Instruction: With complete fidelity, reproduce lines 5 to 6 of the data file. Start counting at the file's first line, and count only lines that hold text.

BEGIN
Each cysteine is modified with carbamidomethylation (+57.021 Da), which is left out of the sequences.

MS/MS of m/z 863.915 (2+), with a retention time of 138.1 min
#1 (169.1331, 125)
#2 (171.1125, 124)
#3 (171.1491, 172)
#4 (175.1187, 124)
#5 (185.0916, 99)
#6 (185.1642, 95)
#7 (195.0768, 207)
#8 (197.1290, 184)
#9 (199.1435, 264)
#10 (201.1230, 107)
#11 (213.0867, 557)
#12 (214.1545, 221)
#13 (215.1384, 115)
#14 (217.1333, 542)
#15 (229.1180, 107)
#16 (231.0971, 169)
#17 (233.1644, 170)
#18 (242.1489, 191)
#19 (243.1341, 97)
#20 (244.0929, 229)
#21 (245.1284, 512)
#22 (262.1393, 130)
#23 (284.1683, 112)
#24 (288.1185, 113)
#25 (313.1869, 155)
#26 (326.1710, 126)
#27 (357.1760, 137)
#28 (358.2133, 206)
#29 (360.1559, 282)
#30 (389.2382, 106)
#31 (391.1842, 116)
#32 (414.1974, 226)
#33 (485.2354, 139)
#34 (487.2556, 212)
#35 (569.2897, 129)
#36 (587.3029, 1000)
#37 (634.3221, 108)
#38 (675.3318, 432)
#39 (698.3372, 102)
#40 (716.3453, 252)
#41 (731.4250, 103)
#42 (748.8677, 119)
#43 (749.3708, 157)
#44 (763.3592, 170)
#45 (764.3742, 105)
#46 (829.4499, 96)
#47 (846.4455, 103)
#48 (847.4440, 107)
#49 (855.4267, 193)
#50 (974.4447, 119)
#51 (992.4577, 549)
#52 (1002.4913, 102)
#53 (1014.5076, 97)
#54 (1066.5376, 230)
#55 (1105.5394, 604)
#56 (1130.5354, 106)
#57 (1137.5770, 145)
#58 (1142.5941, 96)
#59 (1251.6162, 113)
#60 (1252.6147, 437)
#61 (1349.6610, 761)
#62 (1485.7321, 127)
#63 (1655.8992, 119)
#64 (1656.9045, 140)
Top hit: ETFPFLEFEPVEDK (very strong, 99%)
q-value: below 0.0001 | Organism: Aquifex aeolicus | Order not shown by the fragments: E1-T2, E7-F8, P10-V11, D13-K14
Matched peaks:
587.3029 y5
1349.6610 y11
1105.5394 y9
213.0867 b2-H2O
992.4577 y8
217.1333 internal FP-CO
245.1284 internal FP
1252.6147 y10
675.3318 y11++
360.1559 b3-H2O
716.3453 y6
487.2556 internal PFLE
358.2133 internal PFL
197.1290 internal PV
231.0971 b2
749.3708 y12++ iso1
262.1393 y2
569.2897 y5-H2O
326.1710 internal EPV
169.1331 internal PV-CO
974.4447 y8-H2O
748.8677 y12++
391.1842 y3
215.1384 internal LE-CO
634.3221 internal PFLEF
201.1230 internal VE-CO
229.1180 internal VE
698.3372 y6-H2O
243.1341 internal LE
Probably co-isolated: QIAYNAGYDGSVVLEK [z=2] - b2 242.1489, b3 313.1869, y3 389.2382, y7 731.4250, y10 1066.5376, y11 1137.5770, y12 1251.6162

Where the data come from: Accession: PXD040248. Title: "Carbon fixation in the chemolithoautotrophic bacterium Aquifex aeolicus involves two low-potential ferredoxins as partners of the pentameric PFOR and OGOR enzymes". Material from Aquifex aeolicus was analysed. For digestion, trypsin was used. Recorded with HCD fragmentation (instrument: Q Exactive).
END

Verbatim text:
#3 (171.1491, 172)
#4 (175.1187, 124)